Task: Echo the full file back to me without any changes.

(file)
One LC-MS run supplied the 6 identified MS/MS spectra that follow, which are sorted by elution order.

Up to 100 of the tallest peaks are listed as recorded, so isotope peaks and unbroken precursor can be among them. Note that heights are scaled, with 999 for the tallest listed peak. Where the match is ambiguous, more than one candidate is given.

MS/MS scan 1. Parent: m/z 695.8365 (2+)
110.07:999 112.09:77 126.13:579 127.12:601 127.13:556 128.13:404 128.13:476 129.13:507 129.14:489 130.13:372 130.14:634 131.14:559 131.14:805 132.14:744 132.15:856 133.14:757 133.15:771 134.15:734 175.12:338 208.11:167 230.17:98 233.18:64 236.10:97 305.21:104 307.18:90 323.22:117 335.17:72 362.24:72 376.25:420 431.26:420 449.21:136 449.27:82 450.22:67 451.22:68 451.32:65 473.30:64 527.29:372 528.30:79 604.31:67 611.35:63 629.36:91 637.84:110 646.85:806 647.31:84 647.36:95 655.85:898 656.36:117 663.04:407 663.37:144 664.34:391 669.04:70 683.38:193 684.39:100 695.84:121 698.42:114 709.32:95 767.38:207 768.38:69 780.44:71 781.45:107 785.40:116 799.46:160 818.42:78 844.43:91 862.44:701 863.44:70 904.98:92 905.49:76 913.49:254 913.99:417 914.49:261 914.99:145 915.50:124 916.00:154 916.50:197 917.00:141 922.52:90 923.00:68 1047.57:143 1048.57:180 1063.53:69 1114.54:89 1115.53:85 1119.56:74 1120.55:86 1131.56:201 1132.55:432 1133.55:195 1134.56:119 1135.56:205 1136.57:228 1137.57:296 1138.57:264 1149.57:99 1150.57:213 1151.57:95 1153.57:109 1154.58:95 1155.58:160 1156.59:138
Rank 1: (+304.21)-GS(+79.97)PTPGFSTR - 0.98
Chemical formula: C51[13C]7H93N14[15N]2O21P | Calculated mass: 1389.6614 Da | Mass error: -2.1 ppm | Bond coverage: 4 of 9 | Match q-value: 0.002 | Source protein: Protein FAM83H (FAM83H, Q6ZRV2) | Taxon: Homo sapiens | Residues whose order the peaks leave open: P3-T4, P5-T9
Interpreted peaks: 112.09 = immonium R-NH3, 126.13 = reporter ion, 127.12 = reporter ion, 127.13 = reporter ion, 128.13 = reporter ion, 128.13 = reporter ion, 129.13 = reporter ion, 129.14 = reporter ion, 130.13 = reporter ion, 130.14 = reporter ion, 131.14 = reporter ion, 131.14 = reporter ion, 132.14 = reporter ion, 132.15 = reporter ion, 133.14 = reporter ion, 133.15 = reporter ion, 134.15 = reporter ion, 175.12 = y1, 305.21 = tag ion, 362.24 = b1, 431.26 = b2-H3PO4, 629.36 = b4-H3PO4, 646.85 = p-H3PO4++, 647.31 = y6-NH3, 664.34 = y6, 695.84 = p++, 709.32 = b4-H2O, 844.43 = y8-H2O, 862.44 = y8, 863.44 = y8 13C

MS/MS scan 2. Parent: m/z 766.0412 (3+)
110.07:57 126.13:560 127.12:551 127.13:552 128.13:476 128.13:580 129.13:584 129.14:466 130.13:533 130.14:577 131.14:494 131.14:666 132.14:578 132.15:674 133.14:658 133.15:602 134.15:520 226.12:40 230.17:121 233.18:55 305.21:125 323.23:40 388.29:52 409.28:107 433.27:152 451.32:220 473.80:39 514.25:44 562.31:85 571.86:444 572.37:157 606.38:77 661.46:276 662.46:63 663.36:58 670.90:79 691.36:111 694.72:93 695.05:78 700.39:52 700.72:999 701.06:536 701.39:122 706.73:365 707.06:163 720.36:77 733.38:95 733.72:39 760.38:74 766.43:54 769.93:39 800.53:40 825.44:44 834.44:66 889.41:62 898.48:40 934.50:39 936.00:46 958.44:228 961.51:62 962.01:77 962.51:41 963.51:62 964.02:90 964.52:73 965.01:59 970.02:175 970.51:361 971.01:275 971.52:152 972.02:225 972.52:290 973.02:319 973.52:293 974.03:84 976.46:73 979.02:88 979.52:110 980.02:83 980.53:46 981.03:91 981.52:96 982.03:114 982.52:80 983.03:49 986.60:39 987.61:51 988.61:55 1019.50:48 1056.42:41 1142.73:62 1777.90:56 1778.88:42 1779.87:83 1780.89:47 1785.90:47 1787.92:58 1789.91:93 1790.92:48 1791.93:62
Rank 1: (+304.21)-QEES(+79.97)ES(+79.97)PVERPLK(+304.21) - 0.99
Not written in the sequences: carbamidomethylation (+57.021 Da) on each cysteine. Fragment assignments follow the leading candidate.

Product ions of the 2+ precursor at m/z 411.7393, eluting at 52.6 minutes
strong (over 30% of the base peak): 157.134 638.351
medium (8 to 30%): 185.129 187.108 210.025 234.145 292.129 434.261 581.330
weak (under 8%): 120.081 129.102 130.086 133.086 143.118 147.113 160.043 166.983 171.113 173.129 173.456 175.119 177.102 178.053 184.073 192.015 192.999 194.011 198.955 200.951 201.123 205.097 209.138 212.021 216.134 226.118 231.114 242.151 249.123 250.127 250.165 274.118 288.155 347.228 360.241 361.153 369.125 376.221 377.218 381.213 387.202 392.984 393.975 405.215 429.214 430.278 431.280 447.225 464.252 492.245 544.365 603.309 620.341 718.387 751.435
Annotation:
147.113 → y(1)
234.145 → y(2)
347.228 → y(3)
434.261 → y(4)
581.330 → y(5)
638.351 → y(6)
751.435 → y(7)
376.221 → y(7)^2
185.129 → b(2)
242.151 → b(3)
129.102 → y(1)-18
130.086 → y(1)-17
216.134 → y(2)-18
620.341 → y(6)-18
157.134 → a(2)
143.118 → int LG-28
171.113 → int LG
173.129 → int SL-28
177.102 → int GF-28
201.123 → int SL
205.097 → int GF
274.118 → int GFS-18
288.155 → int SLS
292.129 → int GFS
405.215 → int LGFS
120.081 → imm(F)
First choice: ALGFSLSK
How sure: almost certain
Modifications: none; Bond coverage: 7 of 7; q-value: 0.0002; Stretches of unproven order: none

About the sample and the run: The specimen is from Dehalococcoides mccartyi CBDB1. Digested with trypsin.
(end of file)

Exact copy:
One LC-MS run supplied the 6 identified MS/MS spectra that follow, which are sorted by elution order.

Up to 100 of the tallest peaks are listed as recorded, so isotope peaks and unbroken precursor can be among them. Note that heights are scaled, with 999 for the tallest listed peak. Where the match is ambiguous, more than one candidate is given.

MS/MS scan 1. Parent: m/z 695.8365 (2+)
110.07:999 112.09:77 126.13:579 127.12:601 127.13:556 128.13:404 128.13:476 129.13:507 129.14:489 130.13:372 130.14:634 131.14:559 131.14:805 132.14:744 132.15:856 133.14:757 133.15:771 134.15:734 175.12:338 208.11:167 230.17:98 233.18:64 236.10:97 305.21:104 307.18:90 323.22:117 335.17:72 362.24:72 376.25:420 431.26:420 449.21:136 449.27:82 450.22:67 451.22:68 451.32:65 473.30:64 527.29:372 528.30:79 604.31:67 611.35:63 629.36:91 637.84:110 646.85:806 647.31:84 647.36:95 655.85:898 656.36:117 663.04:407 663.37:144 664.34:391 669.04:70 683.38:193 684.39:100 695.84:121 698.42:114 709.32:95 767.38:207 768.38:69 780.44:71 781.45:107 785.40:116 799.46:160 818.42:78 844.43:91 862.44:701 863.44:70 904.98:92 905.49:76 913.49:254 913.99:417 914.49:261 914.99:145 915.50:124 916.00:154 916.50:197 917.00:141 922.52:90 923.00:68 1047.57:143 1048.57:180 1063.53:69 1114.54:89 1115.53:85 1119.56:74 1120.55:86 1131.56:201 1132.55:432 1133.55:195 1134.56:119 1135.56:205 1136.57:228 1137.57:296 1138.57:264 1149.57:99 1150.57:213 1151.57:95 1153.57:109 1154.58:95 1155.58:160 1156.59:138
Rank 1: (+304.21)-GS(+79.97)PTPGFSTR - 0.98
Chemical formula: C51[13C]7H93N14[15N]2O21P | Calculated mass: 1389.6614 Da | Mass error: -2.1 ppm | Bond coverage: 4 of 9 | Match q-value: 0.002 | Source protein: Protein FAM83H (FAM83H, Q6ZRV2) | Taxon: Homo sapiens | Residues whose order the peaks leave open: P3-T4, P5-T9
Interpreted peaks: 112.09 = immonium R-NH3, 126.13 = reporter ion, 127.12 = reporter ion, 127.13 = reporter ion, 128.13 = reporter ion, 128.13 = reporter ion, 129.13 = reporter ion, 129.14 = reporter ion, 130.13 = reporter ion, 130.14 = reporter ion, 131.14 = reporter ion, 131.14 = reporter ion, 132.14 = reporter ion, 132.15 = reporter ion, 133.14 = reporter ion, 133.15 = reporter ion, 134.15 = reporter ion, 175.12 = y1, 305.21 = tag ion, 362.24 = b1, 431.26 = b2-H3PO4, 629.36 = b4-H3PO4, 646.85 = p-H3PO4++, 647.31 = y6-NH3, 664.34 = y6, 695.84 = p++, 709.32 = b4-H2O, 844.43 = y8-H2O, 862.44 = y8, 863.44 = y8 13C

MS/MS scan 2. Parent: m/z 766.0412 (3+)
110.07:57 126.13:560 127.12:551 127.13:552 128.13:476 128.13:580 129.13:584 129.14:466 130.13:533 130.14:577 131.14:494 131.14:666 132.14:578 132.15:674 133.14:658 133.15:602 134.15:520 226.12:40 230.17:121 233.18:55 305.21:125 323.23:40 388.29:52 409.28:107 433.27:152 451.32:220 473.80:39 514.25:44 562.31:85 571.86:444 572.37:157 606.38:77 661.46:276 662.46:63 663.36:58 670.90:79 691.36:111 694.72:93 695.05:78 700.39:52 700.72:999 701.06:536 701.39:122 706.73:365 707.06:163 720.36:77 733.38:95 733.72:39 760.38:74 766.43:54 769.93:39 800.53:40 825.44:44 834.44:66 889.41:62 898.48:40 934.50:39 936.00:46 958.44:228 961.51:62 962.01:77 962.51:41 963.51:62 964.02:90 964.52:73 965.01:59 970.02:175 970.51:361 971.01:275 971.52:152 972.02:225 972.52:290 973.02:319 973.52:293 974.03:84 976.46:73 979.02:88 979.52:110 980.02:83 980.53:46 981.03:91 981.52:96 982.03:114 982.52:80 983.03:49 986.60:39 987.61:51 988.61:55 1019.50:48 1056.42:41 1142.73:62 1777.90:56 1778.88:42 1779.87:83 1780.89:47 1785.90:47 1787.92:58 1789.91:93 1790.92:48 1791.93:62
Rank 1: (+304.21)-QEES(+79.97)ES(+79.97)PVERPLK(+304.21) - 0.99
Not written in the sequences: carbamidomethylation (+57.021 Da) on each cysteine. Fragment assignments follow the leading candidate.

Product ions of the 2+ precursor at m/z 411.7393, eluting at 52.6 minutes
strong (over 30% of the base peak): 157.134 638.351
medium (8 to 30%): 185.129 187.108 210.025 234.145 292.129 434.261 581.330
weak (under 8%): 120.081 129.102 130.086 133.086 143.118 147.113 160.043 166.983 171.113 173.129 173.456 175.119 177.102 178.053 184.073 192.015 192.999 194.011 198.955 200.951 201.123 205.097 209.138 212.021 216.134 226.118 231.114 242.151 249.123 250.127 250.165 274.118 288.155 347.228 360.241 361.153 369.125 376.221 377.218 381.213 387.202 392.984 393.975 405.215 429.214 430.278 431.280 447.225 464.252 492.245 544.365 603.309 620.341 718.387 751.435
Annotation:
147.113 → y(1)
234.145 → y(2)
347.228 → y(3)
434.261 → y(4)
581.330 → y(5)
638.351 → y(6)
751.435 → y(7)
376.221 → y(7)^2
185.129 → b(2)
242.151 → b(3)
129.102 → y(1)-18
130.086 → y(1)-17
216.134 → y(2)-18
620.341 → y(6)-18
157.134 → a(2)
143.118 → int LG-28
171.113 → int LG
173.129 → int SL-28
177.102 → int GF-28
201.123 → int SL
205.097 → int GF
274.118 → int GFS-18
288.155 → int SLS
292.129 → int GFS
405.215 → int LGFS
120.081 → imm(F)
First choice: ALGFSLSK
How sure: almost certain
Modifications: none; Bond coverage: 7 of 7; q-value: 0.0002; Stretches of unproven order: none

About the sample and the run: The specimen is from Dehalococcoides mccartyi CBDB1. Digested with trypsin.